c.2013 New York Times News Service
c.2013 New York Times News Service
Petty Officer 1st Class Vernaye Kelly winces when roughly $350 is automatically deducted from her Navy paycheck twice a month.
Month after month, the money goes to cover payments on loans with annual interest rates of nearly 40 percent. The monthly scramble — the scrimping, saving and going without — is a familiar one to her. More than a decade ago, she received her first payday loan to pay for moving expenses while her husband, a staff sergeant in the Marines, was deployed in Iraq.
Alarmed that payday lenders were preying on military members, Congress in 2006 passed a law intended to shield servicemen and -women from the loans tied to a borrower’s next paycheck, which come with double-digit interest rates and can plunge customers into debt. But the law failed to help Kelly, 30, this year.
Nearly seven years since the Military Lending Act came into effect, government authorities say the law has gaps that threaten to leave hundreds of thousands of service members across the country vulnerable to potentially predatory loans — from credit pitched by retailers to pay for electronics or furniture, to auto-title loans to payday-style loans. The law, the authorities say, has not kept pace with high-interest lenders that focus on servicemen and -women, both online and near bases.
“Somebody has to start caring,” said Kelly, who took out another payday loan with double-digit interest rates when her car broke down in 2005 and a couple more loans this summer to cover her existing payments. “I’m worried about the sailors who are coming up behind me.”
The short-term loans not covered under the law’s interest rate cap of 36 percent include loans for more than $2,000, loans that last for more than 91 days and auto-title loans with terms longer than 181 days.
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While it is difficult to determine how many members of the military are struggling with loans not covered by the law, interviews with military charities in five states and more than two dozen service members — many of whom declined to be named for fear that disclosing their identity would cost them their security clearances — indicate the problem is spreading.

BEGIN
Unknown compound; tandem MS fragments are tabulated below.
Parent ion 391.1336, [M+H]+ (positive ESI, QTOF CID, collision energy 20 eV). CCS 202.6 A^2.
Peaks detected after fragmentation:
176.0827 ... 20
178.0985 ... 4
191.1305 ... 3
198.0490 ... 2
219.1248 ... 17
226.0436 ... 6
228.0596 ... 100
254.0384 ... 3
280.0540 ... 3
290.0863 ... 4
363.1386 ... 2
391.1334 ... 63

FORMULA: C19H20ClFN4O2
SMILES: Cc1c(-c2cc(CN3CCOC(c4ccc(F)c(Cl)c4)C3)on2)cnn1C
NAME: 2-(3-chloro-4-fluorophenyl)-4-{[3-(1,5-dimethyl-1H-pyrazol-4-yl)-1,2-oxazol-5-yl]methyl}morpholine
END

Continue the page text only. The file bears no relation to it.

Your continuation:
“Service members just get trapped in an endless cycle of debt,” said Michael S. Archer, director of military legal assistance for the Marine Corps Installations East.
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Shouldering the loans can catapult service members into foreclosure and imperil their jobs, as the military considers high personal indebtedness a threat to national security. The concern is that soldiers overwhelmed by debt might be more likely to accept financial inducements to commit espionage.
The Military Lending Act followed a series of articles in The New York Times in 2004 that documented problems in the sale of life insurance and other financial products. Those problems were also highlighted in congressional hearings and reports from the Government Accountability Office. The 2006 law was meant to stamp out the most dangerous products while ensuring that soldiers did not lose access to credit entirely.
“The law did wonders for the products that it covered, but there are simply many products that it doesn’t cover,” Holly K. Petraeus, assistant director for service member affairs at the Consumer Financial Protection Bureau, said in an interview.
Short-term lenders argue that when used prudently, their loans can be a valuable tool for customers who might not otherwise have access to traditional banking services.
Government agencies are scrutinizing some of these financial products, including installment loans, which have longer repayment periods — six to 36 months — than a typical payday loan.
There is a growing momentum in Washington to act. On Wednesday, the Senate Commerce Committee convened a hearing on abusive military lending. And the Defense Department has begun soliciting public feedback on whether the protections of the Military Lending Act should be expanded to include other types of loans.